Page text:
Inspired by Pope’s Encyclical, Catholic & Evangelical Leaders Urge Political Action on Climate Change
BY ISN STAFF | June 23, 2015
WASHINGTON, D.C. – Just days after Pope Francis released a powerful encyclical on environmental justice and ecology that has reverberated around the world, Catholic and evangelical leaders are asking members of Congress and presidential candidates to recognize climate change is a moral issue that requires an urgent response
“Pope Francis has issued a bold call to action, and the clock is ticking on a challenge that requires a collective effort in service of the global common good,” said Catholic university presidents, clergy, nuns, and faith-based advocates including Christopher Kerr, ISN executive director, four Jesuit university presidents, and Rev. William Kelley, S.J., secretary for social and international ministries of the Jesuit Conference of Canada and the Untied States. Kerr continued, “As citizens of the most powerful nation in human history, we have a unique responsibility to promote sustainable development, reduce our dependence on fossil fuels and build a thriving culture of life that protects human dignity.”
The open letter, which will be sent to leadership in the House of Representatives and Senate as well as candidates running for president, is published as a full-page advertisement in Politico newspaper today.
In addition to Kerr, signatories include 20 Catholic university presidents; two past presidents of the U.S. Conference of Catholic Bishops; Dan Misleh, the executive director of the Catholic Climate Covenant; Sister Simone Campbell of NETWORK, A National Catholic Social Justice Lobby;Miguel Diaz, a former U.S. Ambassador to the Holy See; Rev. Jim Wallis of Sojourners; Rev. Mitchell Hescox of the Evangelical Environmental Network; Ron Sider of Evangelicals for Social Action; noted Old Testament theologian Walter Brueggemann and Richard Mouw, the former president of Fuller Theological Seminary.
The leaders specifically encourage “presidential candidates, members of Congress and governors who have raised doubts about the seriousness of climate change to consider the moral dimensions of this issue and the urgent need for action.” Prominent political leaders who are Catholic have denied or downplayed the scientific consensus that human behavior is driving climate change, and frequently criticize the Obama administration for policies intended to reduce carbon emissions.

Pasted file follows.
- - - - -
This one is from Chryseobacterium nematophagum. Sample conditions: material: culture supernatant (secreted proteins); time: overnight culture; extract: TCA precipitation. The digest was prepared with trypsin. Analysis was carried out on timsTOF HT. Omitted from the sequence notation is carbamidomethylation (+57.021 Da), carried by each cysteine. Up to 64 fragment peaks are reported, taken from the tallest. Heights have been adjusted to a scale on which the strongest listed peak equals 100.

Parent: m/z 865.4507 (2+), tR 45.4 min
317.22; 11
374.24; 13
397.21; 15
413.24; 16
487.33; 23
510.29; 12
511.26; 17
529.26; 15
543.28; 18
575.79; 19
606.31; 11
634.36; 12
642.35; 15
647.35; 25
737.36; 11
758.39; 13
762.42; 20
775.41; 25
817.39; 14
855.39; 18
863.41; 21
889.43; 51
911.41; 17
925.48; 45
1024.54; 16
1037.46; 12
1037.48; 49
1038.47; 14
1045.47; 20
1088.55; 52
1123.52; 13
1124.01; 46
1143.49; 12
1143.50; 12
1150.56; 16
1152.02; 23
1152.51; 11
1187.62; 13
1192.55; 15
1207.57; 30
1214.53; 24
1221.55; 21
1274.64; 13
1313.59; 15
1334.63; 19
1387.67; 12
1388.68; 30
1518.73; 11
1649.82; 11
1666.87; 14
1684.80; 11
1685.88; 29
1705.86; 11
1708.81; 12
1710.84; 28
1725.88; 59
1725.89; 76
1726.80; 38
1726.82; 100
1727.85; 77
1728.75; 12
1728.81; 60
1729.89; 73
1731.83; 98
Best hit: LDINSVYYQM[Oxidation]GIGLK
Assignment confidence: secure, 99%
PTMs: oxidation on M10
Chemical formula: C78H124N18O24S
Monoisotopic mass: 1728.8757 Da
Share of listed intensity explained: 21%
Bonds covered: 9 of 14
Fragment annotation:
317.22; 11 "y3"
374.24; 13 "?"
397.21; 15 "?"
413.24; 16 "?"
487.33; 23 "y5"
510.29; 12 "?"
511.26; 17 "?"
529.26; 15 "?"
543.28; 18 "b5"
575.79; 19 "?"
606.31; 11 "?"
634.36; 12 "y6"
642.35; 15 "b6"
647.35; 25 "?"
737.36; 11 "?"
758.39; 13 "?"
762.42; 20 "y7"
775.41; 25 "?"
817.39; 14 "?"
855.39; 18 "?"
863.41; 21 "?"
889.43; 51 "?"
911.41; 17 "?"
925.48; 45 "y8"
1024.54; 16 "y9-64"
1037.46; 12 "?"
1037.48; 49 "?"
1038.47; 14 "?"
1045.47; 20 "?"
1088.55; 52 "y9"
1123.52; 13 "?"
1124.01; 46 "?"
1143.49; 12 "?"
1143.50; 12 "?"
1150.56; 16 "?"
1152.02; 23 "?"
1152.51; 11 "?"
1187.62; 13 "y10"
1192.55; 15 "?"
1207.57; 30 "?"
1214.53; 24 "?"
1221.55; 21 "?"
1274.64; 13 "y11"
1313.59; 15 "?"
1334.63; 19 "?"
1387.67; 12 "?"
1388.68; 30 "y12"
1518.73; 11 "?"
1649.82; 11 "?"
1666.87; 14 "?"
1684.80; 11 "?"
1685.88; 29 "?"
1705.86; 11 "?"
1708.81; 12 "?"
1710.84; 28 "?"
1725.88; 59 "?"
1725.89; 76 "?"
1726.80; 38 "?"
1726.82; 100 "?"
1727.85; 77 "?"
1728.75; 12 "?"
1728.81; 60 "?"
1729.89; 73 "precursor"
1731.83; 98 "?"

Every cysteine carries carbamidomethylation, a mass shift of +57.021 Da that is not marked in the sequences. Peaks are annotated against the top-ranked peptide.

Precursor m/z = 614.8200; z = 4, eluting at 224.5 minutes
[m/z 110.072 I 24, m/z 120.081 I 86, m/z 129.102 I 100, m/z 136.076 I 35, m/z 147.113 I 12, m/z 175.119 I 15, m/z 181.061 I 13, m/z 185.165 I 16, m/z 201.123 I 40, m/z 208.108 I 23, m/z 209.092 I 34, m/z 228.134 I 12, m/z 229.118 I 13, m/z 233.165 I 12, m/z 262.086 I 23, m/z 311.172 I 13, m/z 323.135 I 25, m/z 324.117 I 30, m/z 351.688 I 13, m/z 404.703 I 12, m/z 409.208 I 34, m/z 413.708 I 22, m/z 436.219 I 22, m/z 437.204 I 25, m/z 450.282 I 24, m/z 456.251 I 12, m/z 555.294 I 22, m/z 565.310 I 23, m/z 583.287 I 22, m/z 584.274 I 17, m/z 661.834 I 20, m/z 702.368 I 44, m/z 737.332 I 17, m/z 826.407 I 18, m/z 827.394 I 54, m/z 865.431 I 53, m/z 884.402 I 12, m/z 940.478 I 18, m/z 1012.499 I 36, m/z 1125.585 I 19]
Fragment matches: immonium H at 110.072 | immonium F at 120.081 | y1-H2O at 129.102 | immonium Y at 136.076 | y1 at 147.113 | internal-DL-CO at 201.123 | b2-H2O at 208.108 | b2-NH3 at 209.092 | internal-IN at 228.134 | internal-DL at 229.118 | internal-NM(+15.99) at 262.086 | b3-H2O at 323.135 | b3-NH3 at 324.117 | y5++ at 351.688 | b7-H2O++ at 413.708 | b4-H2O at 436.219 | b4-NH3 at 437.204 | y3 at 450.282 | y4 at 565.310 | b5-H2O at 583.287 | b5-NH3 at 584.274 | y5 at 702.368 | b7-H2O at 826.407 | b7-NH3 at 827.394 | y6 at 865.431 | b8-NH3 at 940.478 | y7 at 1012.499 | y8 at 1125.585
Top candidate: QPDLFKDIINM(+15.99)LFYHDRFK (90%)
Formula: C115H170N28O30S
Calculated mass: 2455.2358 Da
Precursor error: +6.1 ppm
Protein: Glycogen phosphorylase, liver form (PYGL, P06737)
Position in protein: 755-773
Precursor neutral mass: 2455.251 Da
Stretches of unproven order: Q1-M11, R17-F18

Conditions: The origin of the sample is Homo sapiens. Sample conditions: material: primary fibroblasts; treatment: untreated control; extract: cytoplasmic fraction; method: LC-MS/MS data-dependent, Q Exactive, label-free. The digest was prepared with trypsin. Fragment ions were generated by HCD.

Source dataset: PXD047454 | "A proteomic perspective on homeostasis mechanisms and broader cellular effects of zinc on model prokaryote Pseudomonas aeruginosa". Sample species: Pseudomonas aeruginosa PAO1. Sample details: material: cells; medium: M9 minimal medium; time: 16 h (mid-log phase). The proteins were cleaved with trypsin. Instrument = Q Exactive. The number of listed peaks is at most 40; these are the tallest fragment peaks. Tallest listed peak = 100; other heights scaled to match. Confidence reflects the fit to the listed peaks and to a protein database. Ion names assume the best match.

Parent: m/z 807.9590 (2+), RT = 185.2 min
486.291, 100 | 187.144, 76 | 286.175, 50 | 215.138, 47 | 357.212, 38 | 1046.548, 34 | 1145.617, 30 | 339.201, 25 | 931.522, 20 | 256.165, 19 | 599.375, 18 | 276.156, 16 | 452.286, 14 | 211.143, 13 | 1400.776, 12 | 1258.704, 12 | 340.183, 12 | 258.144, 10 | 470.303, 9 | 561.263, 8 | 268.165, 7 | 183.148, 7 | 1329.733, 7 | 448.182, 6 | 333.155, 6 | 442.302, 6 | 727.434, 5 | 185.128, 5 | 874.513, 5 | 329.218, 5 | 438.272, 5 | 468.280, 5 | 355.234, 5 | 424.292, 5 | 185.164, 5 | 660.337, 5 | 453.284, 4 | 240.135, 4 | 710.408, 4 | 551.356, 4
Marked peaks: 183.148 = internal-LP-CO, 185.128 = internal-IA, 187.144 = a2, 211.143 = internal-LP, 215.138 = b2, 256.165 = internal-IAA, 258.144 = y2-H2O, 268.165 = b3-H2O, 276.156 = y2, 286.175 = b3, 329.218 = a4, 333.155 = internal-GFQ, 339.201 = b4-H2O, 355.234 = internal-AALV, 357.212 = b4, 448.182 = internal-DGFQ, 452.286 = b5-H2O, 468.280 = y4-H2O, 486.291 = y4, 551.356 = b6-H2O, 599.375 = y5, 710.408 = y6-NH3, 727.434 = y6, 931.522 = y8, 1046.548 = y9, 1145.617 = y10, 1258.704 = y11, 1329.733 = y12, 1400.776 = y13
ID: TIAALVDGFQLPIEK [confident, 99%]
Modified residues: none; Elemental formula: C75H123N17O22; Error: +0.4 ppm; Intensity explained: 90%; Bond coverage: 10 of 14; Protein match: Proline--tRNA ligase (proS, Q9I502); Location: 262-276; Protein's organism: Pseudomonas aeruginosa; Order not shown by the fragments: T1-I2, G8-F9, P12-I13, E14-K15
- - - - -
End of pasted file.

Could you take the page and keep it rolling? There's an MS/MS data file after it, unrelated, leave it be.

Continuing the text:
In recent days, several Catholics running for president, including Rick Santorum and Jeb Bush, have questioned the pope weighing in on timely moral issues. Pope Francis and the church should leave “science to the scientists,” Santorum said, and focus on “what we’re really good at, which is theology and morality.” Asked about the pope’s message during a recent event in New Hampshire, Jeb Bush said “religion ought to be about making us better as people, less about things that end up getting into the political realm.”
When asked by CNN’s Christiane Amanpour about Bush’s comments, Cardinal Peter Turkson — prefect of the Pontifical Council for Justice and Peace and a key advisor to Pope Francis on the encyclical – called them “unfortunate” and asked “what is morality about, if not about our conduct, our decisions, our conscience, and the choices we make?”
The statement from Catholic and evangelical leaders also puts pressure on politicians who have failed to take action when it comes to the poor and most vulnerable disproportionately impacted by climate change. “At their core, climate change and air pollution caused by the burning of fossil fuels are pro-life issues,” the leaders write. “The toxic pollution released from coal-fired plants and chemicals spewing into rivers and oceans present especially grave risks for life in the womb, young children and the elderly. The costs of delay are unacceptable.”
In his 184-page document, Laudato Si (Praised Be to You) released June 18, Pope Francis describes climate change as “one of the principal challenges facing humanity in our day.” He affirms the overwhelming scientific consensus that human behavior is exacerbating global warning, links growing economic inequality and poverty with ecological devastation, and has pointed words for “obstructionist” climate change skeptics who the pope writes, “seem mostly concerned with masking the problems or concealing the symptoms.”
The full statement with signatories can be found here.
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